that people will use the software to accomplish. [30].

In this system, the researcher based its UAT on what was defined and stated

as the systems criteria which are its objectives and workflows. The functionality test
was based on the systems objectives. The usability and user experience were based

on work flows. Thus, adopting a process-driven test design.

Respondents of the Study

To evaluate the systems acceptability, 3 sets of potential users will be

randomly selected as the evaluators to assess the systems usability and

functionality.

The first set of users who will perform the UAT will be from the students

group. Five (5) randomly selected students of ISAT U will do the system

assessment; and the second group of evaluators to conduct UAT will be from the

Cashiers Office for they will administer the system once it is installed. Five (5)

personnel from the Cashiers office will do the assessment. The third group of users

who will conduct the UAT will be from the Management Information Systems (MIS)

department for they will be integrating the master database of ISAT U to the kiosk

system once approved by the universitys administrators. Also, five (5) personnel

from the MIS department will be allowed to do the assessment. A total of 15

respondents from different departments will assess the system in terms of its

acceptability.

To evaluate the systems software conformance to international standards, ten

(10) IT personnel from different fields of expertise such as academe, and software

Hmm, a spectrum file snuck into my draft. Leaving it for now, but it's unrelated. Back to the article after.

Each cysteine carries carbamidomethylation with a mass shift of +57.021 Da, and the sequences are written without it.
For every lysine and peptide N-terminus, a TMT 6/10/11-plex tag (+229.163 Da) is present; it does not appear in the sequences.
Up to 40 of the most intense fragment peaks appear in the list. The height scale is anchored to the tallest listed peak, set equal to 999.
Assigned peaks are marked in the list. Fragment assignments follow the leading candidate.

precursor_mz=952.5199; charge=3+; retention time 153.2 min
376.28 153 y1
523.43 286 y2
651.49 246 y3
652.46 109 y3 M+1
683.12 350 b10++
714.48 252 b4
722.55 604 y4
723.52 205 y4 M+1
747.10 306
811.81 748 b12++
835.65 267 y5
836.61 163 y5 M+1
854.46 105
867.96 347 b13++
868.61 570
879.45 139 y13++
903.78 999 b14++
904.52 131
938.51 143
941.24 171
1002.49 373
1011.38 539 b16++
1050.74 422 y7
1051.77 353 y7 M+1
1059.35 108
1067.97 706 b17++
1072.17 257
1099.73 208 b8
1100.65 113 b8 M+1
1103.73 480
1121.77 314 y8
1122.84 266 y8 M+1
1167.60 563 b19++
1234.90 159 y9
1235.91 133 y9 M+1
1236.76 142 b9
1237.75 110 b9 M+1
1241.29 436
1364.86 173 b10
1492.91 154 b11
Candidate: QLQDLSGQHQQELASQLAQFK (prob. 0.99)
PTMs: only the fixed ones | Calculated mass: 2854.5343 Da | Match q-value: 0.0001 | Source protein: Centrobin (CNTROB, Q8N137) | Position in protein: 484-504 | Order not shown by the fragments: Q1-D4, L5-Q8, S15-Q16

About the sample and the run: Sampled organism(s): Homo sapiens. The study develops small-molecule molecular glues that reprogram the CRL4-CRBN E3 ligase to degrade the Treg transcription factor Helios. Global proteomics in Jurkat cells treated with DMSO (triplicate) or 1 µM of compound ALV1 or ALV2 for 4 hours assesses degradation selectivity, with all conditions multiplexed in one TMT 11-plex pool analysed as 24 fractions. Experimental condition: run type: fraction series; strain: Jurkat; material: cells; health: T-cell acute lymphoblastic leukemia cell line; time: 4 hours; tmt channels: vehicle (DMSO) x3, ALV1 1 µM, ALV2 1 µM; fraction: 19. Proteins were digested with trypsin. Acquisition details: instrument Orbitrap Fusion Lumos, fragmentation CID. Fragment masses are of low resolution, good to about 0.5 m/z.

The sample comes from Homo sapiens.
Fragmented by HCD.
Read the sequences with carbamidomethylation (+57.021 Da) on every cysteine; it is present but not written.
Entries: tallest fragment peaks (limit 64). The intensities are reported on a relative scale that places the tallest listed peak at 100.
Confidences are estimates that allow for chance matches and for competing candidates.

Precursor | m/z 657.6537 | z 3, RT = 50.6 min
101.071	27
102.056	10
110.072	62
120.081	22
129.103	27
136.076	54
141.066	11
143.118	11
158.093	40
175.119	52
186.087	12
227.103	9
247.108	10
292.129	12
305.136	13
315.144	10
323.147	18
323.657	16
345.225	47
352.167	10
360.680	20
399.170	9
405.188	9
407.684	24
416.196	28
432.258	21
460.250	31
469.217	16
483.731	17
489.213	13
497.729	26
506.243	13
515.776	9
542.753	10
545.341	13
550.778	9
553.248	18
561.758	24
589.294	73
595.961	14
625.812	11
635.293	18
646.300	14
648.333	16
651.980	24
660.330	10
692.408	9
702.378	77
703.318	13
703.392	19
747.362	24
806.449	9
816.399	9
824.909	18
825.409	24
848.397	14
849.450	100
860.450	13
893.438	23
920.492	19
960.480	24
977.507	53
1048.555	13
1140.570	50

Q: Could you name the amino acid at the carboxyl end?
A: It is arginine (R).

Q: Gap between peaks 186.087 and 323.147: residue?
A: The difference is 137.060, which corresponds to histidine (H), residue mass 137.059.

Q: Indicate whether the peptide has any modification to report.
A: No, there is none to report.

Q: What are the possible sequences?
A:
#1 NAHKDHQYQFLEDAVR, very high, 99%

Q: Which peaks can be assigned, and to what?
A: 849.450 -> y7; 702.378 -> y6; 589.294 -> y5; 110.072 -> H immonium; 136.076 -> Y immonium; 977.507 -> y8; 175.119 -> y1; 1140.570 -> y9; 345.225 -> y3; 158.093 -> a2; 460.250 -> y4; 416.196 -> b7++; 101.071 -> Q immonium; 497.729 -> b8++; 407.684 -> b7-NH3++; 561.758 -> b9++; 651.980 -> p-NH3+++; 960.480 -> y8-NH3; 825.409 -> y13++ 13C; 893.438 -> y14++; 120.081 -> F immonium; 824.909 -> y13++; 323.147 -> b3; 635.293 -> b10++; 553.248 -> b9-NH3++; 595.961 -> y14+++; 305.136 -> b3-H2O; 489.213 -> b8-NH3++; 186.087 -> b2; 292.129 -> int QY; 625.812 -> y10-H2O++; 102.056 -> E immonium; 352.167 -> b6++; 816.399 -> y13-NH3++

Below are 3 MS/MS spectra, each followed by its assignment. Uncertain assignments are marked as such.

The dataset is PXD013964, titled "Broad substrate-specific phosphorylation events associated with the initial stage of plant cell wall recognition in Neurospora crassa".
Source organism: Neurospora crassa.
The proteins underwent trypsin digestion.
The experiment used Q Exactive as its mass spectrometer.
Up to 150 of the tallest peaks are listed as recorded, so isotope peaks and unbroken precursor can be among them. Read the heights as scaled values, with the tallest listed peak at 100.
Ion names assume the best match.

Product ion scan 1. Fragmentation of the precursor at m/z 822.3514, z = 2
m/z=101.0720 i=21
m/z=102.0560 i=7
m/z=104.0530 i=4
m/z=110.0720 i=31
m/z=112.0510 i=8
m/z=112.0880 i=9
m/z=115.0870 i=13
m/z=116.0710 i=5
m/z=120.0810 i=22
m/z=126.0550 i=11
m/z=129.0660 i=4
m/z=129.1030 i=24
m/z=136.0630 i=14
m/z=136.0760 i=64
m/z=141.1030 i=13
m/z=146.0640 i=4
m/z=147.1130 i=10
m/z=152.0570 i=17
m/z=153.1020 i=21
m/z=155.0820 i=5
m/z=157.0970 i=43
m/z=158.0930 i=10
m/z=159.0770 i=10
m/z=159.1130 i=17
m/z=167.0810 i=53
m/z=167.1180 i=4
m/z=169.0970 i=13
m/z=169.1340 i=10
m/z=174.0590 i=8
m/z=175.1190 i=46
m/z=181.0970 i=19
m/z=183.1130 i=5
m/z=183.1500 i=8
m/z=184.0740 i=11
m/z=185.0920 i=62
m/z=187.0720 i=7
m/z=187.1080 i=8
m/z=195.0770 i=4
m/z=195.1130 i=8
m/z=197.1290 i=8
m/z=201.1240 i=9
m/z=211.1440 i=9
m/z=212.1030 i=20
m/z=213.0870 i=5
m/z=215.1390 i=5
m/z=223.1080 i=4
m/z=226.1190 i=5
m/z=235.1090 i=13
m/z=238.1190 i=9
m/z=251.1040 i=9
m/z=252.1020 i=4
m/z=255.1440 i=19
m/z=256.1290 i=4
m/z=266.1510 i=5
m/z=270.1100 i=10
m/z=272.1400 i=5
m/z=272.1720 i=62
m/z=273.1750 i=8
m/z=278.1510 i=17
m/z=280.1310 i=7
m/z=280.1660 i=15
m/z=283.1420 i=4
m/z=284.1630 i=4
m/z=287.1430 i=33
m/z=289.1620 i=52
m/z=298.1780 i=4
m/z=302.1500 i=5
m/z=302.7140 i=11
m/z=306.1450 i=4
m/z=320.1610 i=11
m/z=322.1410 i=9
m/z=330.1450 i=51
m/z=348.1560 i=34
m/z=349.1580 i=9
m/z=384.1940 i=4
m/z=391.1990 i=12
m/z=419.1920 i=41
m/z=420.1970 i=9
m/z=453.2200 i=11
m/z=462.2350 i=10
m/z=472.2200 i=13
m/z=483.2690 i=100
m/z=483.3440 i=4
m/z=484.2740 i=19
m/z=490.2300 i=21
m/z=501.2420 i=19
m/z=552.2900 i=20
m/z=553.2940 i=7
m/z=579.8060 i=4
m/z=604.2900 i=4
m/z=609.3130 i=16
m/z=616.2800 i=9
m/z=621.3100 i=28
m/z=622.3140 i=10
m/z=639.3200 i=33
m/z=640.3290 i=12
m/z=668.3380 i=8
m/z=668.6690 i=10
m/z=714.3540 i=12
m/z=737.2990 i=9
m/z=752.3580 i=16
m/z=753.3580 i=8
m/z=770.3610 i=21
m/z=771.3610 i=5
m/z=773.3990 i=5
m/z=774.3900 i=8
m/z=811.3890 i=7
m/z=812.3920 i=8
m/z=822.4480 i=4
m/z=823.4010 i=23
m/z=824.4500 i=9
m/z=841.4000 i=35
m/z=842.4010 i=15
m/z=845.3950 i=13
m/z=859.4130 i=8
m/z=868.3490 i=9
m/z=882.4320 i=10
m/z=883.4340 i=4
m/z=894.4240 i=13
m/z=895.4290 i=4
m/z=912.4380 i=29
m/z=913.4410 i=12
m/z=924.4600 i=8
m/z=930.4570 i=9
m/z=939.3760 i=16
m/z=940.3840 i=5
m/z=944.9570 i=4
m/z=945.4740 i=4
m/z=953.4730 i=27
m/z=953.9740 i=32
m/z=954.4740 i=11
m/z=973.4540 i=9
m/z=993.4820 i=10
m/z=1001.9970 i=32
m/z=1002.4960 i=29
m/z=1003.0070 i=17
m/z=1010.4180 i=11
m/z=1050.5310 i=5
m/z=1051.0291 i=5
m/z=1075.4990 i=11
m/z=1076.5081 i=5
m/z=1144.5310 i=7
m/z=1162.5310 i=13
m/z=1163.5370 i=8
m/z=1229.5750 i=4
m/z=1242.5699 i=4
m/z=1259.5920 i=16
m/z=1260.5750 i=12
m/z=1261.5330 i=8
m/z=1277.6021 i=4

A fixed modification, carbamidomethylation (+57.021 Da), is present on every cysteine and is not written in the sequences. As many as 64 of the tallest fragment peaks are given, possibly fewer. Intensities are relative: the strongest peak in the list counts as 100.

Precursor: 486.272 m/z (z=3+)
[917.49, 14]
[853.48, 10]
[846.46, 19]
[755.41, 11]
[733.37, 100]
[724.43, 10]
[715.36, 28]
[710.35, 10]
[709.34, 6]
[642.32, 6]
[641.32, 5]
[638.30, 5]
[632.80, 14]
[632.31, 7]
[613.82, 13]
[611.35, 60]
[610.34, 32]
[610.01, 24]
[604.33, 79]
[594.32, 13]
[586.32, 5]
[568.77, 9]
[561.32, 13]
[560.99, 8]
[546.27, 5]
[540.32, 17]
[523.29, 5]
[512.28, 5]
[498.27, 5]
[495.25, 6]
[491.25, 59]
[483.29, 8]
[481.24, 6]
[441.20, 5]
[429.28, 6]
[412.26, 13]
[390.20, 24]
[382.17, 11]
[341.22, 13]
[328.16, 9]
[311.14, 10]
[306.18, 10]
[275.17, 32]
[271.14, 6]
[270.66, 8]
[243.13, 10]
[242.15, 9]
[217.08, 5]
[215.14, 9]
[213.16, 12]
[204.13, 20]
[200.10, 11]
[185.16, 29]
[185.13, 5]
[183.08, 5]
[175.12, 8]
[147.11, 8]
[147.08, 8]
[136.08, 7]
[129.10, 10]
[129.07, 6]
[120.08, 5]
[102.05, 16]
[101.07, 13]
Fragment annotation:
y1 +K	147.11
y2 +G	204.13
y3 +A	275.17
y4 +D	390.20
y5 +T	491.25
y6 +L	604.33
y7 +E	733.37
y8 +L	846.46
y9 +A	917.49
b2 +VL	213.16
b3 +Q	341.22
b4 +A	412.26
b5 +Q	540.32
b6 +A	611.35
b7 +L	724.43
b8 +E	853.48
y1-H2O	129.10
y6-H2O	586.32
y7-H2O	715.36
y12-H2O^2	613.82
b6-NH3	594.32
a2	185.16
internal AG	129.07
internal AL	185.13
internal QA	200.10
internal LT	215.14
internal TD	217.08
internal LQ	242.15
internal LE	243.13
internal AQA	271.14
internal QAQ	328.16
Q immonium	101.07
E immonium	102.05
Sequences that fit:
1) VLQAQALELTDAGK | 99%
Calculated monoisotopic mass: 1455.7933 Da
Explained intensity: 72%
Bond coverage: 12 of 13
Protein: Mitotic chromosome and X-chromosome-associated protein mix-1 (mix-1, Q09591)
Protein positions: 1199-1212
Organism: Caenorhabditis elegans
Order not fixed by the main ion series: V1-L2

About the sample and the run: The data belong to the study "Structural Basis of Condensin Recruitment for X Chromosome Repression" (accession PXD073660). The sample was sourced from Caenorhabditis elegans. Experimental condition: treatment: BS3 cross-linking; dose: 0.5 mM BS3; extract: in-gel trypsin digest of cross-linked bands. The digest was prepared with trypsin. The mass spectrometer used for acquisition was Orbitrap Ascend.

development will be chosen to do the evaluation according to the standards set by

ISO 25010. The IT personnel will evaluate the systems functionality suitability,
reliability, performance efficiency, operability, security, compatibility,

maintainability, and portability.

Data Processing and Statistical Treatment

To determine the degree of users acceptability, the Mean results of the

survey materials from potential users were computed and interpreted independently

using the Likert Scale which has the following result interpretations:

Scale: Interpretation

1.0-1.80 - Strongly disagree

1.81-2.60 - Disagree

2.61-3.10 - Neither Agree nor Disagree

3.41-4.20 - Agree

4.21-5.0 - Strongly Agree

To determine the degree of cohesion between the respondents view about the

system, the standard deviation is computed and interpreted. A small standard

deviation whose value is less than 1 would suggest that there is a high cohesion

between the users views with regard to the systems acceptability; a high standard

deviation tells otherwise.